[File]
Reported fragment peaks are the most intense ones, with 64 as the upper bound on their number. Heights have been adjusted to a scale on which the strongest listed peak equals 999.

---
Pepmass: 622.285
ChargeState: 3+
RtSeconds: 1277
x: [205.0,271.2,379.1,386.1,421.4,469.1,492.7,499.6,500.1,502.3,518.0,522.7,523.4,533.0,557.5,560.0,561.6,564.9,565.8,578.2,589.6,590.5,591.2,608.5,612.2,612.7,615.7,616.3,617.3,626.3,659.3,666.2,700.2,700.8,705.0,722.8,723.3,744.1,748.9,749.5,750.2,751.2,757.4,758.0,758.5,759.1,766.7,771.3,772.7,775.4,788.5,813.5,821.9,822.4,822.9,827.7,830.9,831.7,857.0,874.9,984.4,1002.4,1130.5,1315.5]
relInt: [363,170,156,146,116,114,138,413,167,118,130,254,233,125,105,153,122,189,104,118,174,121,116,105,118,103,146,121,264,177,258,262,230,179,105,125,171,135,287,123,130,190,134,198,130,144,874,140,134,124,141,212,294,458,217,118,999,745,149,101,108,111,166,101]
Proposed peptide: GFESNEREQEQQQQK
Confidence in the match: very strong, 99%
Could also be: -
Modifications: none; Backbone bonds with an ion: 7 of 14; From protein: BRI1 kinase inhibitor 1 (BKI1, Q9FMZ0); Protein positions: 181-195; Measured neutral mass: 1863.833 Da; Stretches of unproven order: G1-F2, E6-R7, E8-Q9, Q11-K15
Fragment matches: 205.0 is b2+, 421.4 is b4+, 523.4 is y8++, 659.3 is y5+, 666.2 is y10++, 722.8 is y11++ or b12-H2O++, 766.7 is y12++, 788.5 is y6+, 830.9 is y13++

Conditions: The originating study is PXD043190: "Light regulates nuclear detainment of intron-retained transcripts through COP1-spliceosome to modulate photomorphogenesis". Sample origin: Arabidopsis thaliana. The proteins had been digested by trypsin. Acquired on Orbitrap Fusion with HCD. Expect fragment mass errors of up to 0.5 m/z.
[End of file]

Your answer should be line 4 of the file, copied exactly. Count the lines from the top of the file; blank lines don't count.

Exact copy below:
ChargeState: 3+